Switching order of breast cancer treatment could lower the need for multiple surgeries, study finds

Switching order of breast cancer treatment could lower the need for multiple surgeries, study finds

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A study suggests that for some breast cancer patients, something as simple as switching up which treatment comes first – giving radiation before doing surgery – can dramatically improve a patient’s quality of life and can reduce the need of multiple surgeries.

The study, published Friday in JAMA Network Open, was preliminary, but experts say if the results hold up on larger studies it could one day lead to updated treatment guidelines that make life easier for breast cancer patients.

“The findings are not only promising but also highly significant, marking a potential paradigm shift,” said Dr. Roberto Diaz, a Radiation Oncologist with a focus on breast cancer from the Moffitt Cancer Center in Tampa, Florida.

PHOTO: In this Nov 30, 2016, file photo, a technician carries out a routine mammogram.

In this Nov 30, 2016, file photo, a technician carries out a routine mammogram.

UIG via Getty Images, FILE

Breast cancer treatment varies from person to person. Some aggressive breast cancers are initially treated with surgery to remove the cancerous breast, a procedure called mastectomy, followed by radiation. This is called “post-mastectomy radiation” and it kills the remaining cancer cells.

Due to the risk of complications, patients must wait six to 12 months after radiation treatment before getting cosmetic reconstruction of the breast tissue. The implant surgery must be delayed to avoid deformities that may occur due to radiation.

PHOTO: In this undated stock photo, a doctor performs a mammogram on a patient.

In this undated stock photo, a doctor performs a mammogram on a patient.

STOCK PHOTO/Getty Images

The current treatment approach has various challenges for patients with breast cancer.

“Women requiring post-mastectomy radiation, particularly if they desire reconstruction, undergo multiple surgeries… and have poor quality of life while waiting for reconstruction. Despite efforts to minimize long-term toxicity from radiation, cosmetic outcomes are often suboptimal with deformities of the tissue around the implant” said Dr. Ronica Nanda, a Radiation Oncologist at the Moffitt Cancer Center in Tampa, Florida.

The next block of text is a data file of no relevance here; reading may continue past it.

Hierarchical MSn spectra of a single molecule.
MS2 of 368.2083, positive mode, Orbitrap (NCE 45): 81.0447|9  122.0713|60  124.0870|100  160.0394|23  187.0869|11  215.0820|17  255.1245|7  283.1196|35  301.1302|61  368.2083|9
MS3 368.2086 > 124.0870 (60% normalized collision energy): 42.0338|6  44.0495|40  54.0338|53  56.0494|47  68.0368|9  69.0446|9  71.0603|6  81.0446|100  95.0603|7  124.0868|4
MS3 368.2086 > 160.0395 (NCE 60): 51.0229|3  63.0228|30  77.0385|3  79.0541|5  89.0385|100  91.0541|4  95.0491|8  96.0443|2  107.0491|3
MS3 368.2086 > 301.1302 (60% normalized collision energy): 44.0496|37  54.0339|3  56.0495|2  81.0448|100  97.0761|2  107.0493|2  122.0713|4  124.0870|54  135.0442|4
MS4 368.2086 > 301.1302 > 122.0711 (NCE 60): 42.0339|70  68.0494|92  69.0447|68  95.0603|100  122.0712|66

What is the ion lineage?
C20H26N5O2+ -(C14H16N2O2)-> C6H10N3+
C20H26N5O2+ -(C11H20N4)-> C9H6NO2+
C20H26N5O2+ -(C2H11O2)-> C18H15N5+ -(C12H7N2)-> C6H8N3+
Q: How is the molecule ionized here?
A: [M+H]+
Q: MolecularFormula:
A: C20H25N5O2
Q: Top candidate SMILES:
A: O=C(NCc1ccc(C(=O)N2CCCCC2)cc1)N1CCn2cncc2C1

Dr. Mark V. Schaverien, faculty in the Department of Plastic Surgery at the University of Texas MD Anderson Cancer Center, conducted a phase two clinical trial of 48 patients with breast cancer that required radiation and desired breast reconstruction and investigated the effects of changing the order of treatment. These patients underwent “pre-mastectomy radiotherapy,” or radiation first, followed by surgery to remove the cancerous tissue. Completed radiation meant patients could get reconstruction surgery at the same time without risking implant deformities. This order was found to be feasible and did not result in complications.

Experts are optimistic about the potential benefits these findings suggest. Dr. Clary Evans, Radiation Oncologist from Northwell Health, in New Hyde Park, New York, said that this new treatment sequence has the potential for “better overall cosmetic outcomes, reduced numbers of surgical procedures, and reduced overall treatment time for some patients.”

However, experts also caution that this study is small and there is still more research that needs to be done before knowing how this will change current treatment.

“We eagerly await the results of their upcoming Phase 3 study for further validation and insights into long-term outcomes,” said Dr. Diaz.

A larger clinical trial with 126 patients started in April 2023 and is ongoing.

Dr. Ashley Yoo, MD is a member of the ABC Medical News Unit and an Internal Medicine Resident at George Washington University Hospital in Washington, DC.

Dr. Camry Kelly, DO is a member of the ABC Medical News Unit and is Chief Resident at Mayo Clinic Family Medicine Residency Program in Rochester, Minnesota.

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